The pace of life today is far too frenetic. Improvements in technology only make this situation worse. There is constant pressure on everyone in today’s workplace to focus on getting more done. This emphasis on pace comes with a price.
The faster we move, the more difficult it becomes to appreciate the big picture. Projects and the people involved in them become just another goal or object. Decisions are made as though in a vacuum.
This past week I experienced a very different pace. My family vacationed in Maine where everything we did seemed slower and more deliberate. It was a welcome respite from the normal hustle and bustle of running a small business.
Ralph Waldo Emerson is quoted as saying, “Adopt the pace of nature: her secret is patience.”
What makes nature such a quality teacher? What lessons can we learn from her approach to pace?
- Nature is about connections. Any hike through the woods is an illustrative example of this truth. Ecosystems depend on cooperation. Plants, animals, and insects contribute to the health of the whole. When business focuses only on making the sale, without regard to the impact on customers or employees, everyone suffers.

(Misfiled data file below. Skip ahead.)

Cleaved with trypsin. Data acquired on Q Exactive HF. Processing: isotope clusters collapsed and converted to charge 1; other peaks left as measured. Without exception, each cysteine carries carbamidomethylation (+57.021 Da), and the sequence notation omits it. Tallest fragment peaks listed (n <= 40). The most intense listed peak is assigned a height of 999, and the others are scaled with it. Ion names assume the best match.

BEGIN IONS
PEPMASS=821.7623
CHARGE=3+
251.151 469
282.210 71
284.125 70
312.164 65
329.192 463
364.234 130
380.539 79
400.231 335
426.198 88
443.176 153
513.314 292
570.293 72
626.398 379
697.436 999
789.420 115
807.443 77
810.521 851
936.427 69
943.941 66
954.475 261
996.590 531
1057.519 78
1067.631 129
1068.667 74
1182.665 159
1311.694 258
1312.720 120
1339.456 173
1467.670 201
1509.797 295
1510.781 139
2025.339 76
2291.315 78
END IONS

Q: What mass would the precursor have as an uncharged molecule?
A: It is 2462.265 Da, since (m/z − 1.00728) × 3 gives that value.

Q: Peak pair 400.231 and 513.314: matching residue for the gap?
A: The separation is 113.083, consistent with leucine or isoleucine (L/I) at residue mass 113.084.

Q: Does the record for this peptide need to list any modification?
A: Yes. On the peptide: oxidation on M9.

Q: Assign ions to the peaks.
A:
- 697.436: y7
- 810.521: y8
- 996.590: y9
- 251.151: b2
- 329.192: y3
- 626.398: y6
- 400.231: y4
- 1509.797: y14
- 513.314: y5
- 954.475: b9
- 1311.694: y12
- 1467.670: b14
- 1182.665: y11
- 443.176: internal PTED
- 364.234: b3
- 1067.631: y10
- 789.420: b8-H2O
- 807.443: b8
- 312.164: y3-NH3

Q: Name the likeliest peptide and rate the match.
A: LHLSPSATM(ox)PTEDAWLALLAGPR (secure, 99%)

- Nature invites communion. Standing on a Maine shoreline where thousands of cobbles are deposited and rearranged by the wind and waves cannot be described by mere words. Staring into sparkling clear lake waters defies description. Watching a seagull ride the wind currents is an amazing experience. Our workplaces need more communion and less of what we call communication.
- Nature inspires. The beauty of creation stimulates our senses. We are invited to enjoy the delightful scents and smells. Lingering is encouraged. When was the last time you were inspired at work? Do you feel cared for and loved? Is your work contributing to a better world?
My vacation reminded me how a different pace contributes to my physical, mental, and emotional health. Being in a beautiful setting where nature is front and center was a welcome change. I hope to adopt some of nature’s lessons in my business over the next months.
How will you make meaningful connections, invite deeper communion with others, and inspire those you serve?